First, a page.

(Remember Your Servants, O Lord)
Sunday, August 02, 2009
Sunday Thought: Our Lady of Sleep?
I caught the end of some TV show about sleep disorders. I had meant to watch the whole thing but, as often happens, got distracted by something else (probably another show), and remembered only when the hour was almost up that I was supposed to be watching that other thing. So I flipped back real quick and saw a young boy tucking himself into bed while the narrator said that he (the boy) would lose 10-15 years off his life every time he went to sleep. That can't be right. I must have heard wrong, or else the narrator's guilty of bad grammar, or sleep deprivation. I have heard that a condition called sleep apnea can take 10-15 years off your life all told. That's if it doesn't kill you first for not breathing. Anyway, the two second snippet I saw put me in mind of the Blessed Virgin, but it wasn't my fault. I rummaged around in the old cerebral suitcase for a while before it finally came to me. I did some more rummaging through one of our bookcases and finally found it too (the book, I mean). Then I had to rummage around in the book to find the passage. (All the rummaging took over an hour.) It was in a letter from Flannery O'Connor to one of her friends. Apparently the friend (who at the time was religiously curious, later converted to Catholicism under O'Connor's influence, before finally de-converting, to O'Connor's grief) had mentioned in her own letter something about broken sleep, to which Flannery responded:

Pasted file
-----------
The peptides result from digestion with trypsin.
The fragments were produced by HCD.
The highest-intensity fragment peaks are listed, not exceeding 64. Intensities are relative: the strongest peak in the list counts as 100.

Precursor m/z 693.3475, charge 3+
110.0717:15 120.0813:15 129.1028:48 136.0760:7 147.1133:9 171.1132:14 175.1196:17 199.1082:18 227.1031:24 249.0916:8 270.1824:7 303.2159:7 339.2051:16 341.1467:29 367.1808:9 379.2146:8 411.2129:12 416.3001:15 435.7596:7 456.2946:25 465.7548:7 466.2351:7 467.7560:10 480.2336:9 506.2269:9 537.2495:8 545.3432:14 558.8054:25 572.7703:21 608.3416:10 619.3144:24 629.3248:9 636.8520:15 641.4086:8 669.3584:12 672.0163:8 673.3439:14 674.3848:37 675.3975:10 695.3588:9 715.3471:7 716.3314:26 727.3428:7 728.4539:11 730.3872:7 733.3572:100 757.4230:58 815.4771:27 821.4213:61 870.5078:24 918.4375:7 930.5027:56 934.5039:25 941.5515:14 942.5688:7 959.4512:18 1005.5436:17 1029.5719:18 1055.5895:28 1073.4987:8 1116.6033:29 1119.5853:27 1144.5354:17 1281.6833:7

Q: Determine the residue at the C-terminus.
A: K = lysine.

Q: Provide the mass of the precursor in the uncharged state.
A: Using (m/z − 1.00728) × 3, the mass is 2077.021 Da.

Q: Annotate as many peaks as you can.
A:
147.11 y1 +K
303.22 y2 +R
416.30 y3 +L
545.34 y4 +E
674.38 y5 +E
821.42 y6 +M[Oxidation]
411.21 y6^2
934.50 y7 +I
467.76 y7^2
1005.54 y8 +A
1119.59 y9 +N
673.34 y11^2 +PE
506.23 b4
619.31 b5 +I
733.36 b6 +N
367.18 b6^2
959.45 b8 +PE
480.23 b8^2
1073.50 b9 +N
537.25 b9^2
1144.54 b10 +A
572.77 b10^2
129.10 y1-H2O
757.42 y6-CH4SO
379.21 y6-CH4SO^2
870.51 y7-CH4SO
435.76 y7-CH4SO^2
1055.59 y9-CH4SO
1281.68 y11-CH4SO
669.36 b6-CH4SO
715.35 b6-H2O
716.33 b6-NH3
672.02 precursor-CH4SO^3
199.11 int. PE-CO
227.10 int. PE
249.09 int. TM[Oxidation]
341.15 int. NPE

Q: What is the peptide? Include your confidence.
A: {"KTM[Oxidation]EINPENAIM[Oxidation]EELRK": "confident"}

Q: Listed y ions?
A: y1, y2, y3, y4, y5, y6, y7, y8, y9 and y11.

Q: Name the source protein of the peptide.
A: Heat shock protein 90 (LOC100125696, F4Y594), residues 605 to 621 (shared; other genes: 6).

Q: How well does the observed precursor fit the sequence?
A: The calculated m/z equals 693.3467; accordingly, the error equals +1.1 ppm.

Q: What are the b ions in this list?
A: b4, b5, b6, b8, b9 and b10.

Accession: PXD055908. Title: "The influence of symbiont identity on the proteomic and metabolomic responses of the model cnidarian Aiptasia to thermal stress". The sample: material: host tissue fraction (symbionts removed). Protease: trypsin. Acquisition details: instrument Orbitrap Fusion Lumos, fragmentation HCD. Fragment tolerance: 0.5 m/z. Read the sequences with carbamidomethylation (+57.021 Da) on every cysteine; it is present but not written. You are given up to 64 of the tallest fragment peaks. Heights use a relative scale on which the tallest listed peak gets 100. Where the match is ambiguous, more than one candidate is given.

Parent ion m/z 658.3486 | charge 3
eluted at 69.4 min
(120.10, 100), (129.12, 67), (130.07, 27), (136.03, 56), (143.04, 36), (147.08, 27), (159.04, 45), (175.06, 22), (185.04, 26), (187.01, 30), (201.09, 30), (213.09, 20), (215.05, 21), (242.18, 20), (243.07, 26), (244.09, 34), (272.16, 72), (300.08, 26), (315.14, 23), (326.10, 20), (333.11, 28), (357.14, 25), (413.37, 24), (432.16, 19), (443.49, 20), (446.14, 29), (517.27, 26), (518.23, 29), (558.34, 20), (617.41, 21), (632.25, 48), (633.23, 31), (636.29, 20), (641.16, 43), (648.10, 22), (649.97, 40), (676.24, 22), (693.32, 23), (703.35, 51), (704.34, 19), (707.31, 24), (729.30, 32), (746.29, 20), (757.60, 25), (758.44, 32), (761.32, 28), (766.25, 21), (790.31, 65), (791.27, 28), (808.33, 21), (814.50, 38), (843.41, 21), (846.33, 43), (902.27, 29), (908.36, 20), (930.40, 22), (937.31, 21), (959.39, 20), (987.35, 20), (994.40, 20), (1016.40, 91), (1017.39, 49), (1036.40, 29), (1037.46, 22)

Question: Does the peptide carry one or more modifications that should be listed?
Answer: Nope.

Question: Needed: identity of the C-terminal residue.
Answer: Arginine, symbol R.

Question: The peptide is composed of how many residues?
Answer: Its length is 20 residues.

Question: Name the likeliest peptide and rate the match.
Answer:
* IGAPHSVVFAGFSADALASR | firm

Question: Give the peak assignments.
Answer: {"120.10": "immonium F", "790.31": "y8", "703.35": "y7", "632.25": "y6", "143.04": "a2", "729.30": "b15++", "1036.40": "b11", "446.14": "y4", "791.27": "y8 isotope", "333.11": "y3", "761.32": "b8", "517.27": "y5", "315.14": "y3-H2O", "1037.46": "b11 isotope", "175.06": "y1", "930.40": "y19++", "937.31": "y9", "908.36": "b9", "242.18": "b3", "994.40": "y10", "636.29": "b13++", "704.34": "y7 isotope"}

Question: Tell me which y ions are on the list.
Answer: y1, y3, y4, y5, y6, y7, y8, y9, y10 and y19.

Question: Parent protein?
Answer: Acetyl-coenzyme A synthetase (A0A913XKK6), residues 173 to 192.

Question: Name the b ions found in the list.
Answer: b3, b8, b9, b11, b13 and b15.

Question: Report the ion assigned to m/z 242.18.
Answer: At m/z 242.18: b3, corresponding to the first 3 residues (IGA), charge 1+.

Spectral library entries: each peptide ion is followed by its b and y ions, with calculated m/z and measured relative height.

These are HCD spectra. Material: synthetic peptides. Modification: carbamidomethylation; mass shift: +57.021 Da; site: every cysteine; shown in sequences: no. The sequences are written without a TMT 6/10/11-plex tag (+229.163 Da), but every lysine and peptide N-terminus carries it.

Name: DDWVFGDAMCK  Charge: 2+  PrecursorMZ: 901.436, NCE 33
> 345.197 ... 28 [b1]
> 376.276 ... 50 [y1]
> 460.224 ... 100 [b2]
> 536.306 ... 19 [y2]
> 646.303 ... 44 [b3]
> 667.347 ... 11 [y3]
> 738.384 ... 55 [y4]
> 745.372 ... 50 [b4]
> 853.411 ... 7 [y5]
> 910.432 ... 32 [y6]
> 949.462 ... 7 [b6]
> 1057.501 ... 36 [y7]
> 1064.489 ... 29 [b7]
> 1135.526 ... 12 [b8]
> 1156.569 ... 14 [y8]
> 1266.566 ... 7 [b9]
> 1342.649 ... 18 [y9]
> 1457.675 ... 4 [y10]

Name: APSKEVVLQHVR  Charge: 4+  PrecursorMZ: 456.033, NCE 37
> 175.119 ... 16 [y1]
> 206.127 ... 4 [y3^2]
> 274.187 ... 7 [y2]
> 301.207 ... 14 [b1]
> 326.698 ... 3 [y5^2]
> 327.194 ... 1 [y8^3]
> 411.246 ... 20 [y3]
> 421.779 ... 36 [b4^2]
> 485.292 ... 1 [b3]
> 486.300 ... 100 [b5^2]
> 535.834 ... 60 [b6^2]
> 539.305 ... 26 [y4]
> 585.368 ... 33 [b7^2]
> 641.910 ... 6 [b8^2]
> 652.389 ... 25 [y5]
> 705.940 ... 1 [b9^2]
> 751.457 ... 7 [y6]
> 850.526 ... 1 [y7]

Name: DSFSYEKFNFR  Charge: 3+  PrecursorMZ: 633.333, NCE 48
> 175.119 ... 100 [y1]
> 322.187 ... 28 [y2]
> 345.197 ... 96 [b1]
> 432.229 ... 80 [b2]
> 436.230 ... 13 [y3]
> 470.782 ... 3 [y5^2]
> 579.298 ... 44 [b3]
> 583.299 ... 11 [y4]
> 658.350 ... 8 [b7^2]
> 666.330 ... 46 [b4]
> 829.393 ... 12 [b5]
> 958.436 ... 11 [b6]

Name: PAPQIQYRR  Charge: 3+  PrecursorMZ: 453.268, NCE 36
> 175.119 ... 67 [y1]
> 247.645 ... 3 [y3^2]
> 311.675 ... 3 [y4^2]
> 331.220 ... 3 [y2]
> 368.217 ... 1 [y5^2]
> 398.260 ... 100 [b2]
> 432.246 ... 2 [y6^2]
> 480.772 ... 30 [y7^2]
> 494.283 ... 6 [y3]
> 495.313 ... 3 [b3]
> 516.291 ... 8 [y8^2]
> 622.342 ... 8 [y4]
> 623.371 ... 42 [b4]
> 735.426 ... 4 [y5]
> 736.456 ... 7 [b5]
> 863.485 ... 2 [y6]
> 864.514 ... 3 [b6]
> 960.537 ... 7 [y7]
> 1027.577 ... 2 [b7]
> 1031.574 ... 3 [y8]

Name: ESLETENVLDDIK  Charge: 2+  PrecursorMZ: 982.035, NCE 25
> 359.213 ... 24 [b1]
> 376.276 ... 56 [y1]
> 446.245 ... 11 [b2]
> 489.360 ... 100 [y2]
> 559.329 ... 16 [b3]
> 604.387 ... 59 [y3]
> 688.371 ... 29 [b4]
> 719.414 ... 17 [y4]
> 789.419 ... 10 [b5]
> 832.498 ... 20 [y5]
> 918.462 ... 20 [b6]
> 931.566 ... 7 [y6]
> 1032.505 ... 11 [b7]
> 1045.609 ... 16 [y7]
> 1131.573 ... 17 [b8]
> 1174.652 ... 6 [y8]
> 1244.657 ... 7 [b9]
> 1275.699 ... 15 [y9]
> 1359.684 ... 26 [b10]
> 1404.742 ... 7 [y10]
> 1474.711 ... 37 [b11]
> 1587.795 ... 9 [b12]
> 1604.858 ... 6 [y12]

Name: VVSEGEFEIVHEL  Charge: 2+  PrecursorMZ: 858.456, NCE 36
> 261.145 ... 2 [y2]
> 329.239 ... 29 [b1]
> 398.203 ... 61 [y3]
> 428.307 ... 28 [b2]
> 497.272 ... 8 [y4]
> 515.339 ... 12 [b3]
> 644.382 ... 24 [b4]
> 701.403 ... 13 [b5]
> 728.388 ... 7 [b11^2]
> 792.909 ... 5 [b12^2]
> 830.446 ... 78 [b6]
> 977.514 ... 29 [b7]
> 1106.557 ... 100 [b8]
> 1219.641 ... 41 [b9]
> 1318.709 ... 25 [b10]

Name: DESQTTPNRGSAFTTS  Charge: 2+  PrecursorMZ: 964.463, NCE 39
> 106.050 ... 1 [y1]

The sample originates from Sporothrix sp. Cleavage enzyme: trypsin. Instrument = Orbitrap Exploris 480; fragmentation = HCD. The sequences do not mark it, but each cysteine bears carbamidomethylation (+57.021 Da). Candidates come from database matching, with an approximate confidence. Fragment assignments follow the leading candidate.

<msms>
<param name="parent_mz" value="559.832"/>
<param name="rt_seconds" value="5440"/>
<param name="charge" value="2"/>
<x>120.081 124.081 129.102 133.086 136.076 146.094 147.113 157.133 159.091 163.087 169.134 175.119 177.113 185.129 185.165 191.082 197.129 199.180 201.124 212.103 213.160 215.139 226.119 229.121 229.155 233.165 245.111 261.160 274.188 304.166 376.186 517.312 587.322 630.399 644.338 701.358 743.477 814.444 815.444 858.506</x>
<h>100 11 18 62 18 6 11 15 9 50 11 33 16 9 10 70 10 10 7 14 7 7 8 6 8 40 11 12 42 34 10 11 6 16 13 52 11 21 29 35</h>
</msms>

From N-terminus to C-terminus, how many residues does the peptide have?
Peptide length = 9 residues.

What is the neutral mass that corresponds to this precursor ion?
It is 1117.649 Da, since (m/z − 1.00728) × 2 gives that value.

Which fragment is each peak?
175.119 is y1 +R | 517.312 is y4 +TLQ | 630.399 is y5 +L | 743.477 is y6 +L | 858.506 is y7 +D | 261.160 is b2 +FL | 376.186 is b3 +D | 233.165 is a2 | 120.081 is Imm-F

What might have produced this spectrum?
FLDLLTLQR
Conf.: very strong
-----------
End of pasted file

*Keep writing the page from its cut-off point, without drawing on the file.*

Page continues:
The business of the broken sleep is interesting, but the business of sleep generally is interesting. I once did without it almost all the time for several weeks. I had high fever and was taking cortisone in big doses, which prevents your sleeping. I was starving to go to sleep. Since then I have come to think of sleep as metaphorically connected with the mother of God. Hopkins said she was the air we breathe, but I have come to realize her most in the gift of going to sleep. Life without her would be equivalent to me to life without sleep, and as she contained Christ for a time, she seems to contain our life in sleep for a time so that we are able to wake up in peace.The reason it rung the bell for me is that when I have trouble sleeping, I head for the rosary. Well, more accurately, I start saying Hail Mary's. Holding the beads doesn't help. I'm usually too tired to keep track of which bead I'm on in which decade, so I just jump in with "Hail Mary, etc." and keep going. (I've more than once realized that I've said several Hail Mary's while still holding on to the same bead, so I have to start over.) I do try to think of a few intentions beforehand so that I'll feel like I'm doing something more important than counting Mary's in lieu of sheep. I'll just have to trust that the Lady doesn't mind. After all, she gave the idea for the rosary to some saint way back when, it's repetitious by nature, so she can't complain if people use it as a sleep-aid. It was her idea. Plus, the only reason it ever occurred to me to use it that way is that she once rocked baby Jesus to sleep, so I figure she can do the same for me. Rocking is repetitious, but so are the good habits that end in virtue. (So they tell me, not having gotten that far.)